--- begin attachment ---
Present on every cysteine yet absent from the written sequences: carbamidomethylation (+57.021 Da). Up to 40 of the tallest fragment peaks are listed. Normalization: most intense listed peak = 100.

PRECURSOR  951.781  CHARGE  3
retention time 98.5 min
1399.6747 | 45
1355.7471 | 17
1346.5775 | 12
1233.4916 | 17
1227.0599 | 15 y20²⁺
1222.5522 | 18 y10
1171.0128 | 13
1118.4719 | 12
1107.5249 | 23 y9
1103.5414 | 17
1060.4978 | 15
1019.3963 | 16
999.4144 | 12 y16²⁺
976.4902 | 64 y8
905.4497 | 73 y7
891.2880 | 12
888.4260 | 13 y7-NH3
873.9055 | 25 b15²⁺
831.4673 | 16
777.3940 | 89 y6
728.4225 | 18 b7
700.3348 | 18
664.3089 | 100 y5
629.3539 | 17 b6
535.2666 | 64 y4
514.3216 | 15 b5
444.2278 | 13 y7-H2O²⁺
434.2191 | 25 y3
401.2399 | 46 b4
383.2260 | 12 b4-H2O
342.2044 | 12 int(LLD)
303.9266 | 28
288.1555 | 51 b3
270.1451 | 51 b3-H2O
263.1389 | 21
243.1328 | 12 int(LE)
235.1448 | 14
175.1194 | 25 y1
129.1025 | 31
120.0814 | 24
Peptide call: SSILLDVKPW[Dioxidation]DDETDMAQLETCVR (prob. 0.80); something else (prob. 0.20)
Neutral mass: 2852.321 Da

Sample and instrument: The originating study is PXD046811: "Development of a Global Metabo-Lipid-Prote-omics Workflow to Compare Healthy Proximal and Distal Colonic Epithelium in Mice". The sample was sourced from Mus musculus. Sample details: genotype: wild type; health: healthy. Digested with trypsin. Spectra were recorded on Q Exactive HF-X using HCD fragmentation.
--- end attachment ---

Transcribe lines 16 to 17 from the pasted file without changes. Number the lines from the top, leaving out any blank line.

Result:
999.4144 | 12 y16²⁺
976.4902 | 64 y8